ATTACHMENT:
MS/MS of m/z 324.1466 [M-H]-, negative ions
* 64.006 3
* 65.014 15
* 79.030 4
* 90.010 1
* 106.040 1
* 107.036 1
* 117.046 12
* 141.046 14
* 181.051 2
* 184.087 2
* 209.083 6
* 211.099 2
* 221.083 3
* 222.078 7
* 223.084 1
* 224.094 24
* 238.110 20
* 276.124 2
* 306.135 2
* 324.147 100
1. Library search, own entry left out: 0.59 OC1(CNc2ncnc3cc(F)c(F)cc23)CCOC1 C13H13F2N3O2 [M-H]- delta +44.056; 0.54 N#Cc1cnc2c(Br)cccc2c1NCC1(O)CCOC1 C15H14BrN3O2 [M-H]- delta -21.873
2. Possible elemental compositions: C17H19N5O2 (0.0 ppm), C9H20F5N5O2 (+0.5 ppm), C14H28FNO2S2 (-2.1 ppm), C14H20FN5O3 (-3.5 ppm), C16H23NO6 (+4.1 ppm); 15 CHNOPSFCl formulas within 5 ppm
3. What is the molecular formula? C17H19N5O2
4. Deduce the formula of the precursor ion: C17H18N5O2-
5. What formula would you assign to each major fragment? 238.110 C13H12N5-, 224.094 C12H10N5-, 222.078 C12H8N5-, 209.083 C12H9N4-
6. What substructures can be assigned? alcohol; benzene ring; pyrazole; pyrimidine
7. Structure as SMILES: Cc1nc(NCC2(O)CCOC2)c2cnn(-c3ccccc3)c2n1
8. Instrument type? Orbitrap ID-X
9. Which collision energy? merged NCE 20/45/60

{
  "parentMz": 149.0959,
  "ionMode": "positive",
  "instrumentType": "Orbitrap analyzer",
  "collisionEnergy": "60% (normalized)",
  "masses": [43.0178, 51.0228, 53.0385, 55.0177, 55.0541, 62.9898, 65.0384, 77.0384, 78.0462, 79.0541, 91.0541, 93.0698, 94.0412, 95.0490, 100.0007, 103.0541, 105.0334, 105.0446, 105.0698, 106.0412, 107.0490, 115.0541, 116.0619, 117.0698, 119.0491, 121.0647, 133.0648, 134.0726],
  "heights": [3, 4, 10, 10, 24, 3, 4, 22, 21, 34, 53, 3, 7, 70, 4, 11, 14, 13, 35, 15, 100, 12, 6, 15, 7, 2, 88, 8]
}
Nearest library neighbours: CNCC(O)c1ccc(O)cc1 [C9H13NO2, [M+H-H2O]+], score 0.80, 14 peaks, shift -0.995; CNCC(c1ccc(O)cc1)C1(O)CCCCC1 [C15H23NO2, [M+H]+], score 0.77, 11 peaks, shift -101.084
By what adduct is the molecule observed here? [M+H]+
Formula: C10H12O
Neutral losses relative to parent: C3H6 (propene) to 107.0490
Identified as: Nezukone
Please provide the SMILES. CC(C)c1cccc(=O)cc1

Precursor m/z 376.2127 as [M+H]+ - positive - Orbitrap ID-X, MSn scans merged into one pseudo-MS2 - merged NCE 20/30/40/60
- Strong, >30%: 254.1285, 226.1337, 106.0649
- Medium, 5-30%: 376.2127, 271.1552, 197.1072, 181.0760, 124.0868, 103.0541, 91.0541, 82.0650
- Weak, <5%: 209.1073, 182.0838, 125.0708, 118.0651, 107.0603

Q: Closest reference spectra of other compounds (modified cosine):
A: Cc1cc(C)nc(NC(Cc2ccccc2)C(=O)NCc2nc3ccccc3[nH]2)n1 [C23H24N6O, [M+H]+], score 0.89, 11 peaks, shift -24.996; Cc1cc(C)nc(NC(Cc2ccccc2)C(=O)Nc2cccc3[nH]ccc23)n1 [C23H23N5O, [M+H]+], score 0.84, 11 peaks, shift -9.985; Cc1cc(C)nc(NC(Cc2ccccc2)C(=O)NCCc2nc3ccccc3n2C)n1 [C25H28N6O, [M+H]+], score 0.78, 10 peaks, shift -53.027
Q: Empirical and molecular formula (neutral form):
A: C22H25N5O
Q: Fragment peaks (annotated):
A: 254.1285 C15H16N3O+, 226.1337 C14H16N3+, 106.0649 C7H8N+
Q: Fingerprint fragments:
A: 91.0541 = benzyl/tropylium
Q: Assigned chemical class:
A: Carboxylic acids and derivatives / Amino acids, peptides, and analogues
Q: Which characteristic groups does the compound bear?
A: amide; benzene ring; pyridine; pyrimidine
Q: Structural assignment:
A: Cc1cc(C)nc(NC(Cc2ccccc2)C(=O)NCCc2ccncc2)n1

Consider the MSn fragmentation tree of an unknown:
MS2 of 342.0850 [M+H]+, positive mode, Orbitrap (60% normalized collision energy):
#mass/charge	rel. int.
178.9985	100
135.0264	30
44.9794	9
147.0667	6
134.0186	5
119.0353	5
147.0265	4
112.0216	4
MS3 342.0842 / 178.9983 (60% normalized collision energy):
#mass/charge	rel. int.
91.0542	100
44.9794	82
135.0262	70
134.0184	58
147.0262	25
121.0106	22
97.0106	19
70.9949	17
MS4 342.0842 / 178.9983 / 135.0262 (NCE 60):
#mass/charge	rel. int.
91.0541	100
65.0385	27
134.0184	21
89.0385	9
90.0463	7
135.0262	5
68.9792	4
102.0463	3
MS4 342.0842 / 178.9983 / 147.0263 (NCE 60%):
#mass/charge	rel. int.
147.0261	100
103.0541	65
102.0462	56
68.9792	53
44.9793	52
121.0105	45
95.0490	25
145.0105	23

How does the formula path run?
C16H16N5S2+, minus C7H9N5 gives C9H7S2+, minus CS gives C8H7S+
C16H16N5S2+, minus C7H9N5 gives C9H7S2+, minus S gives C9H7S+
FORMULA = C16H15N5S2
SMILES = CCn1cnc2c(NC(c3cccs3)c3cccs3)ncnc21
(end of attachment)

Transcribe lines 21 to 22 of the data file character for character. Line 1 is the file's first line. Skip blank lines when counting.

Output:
* 324.147 100
1. Library search, own entry left out: 0.59 OC1(CNc2ncnc3cc(F)c(F)cc23)CCOC1 C13H13F2N3O2 [M-H]- delta +44.056; 0.54 N#Cc1cnc2c(Br)cccc2c1NCC1(O)CCOC1 C15H14BrN3O2 [M-H]- delta -21.873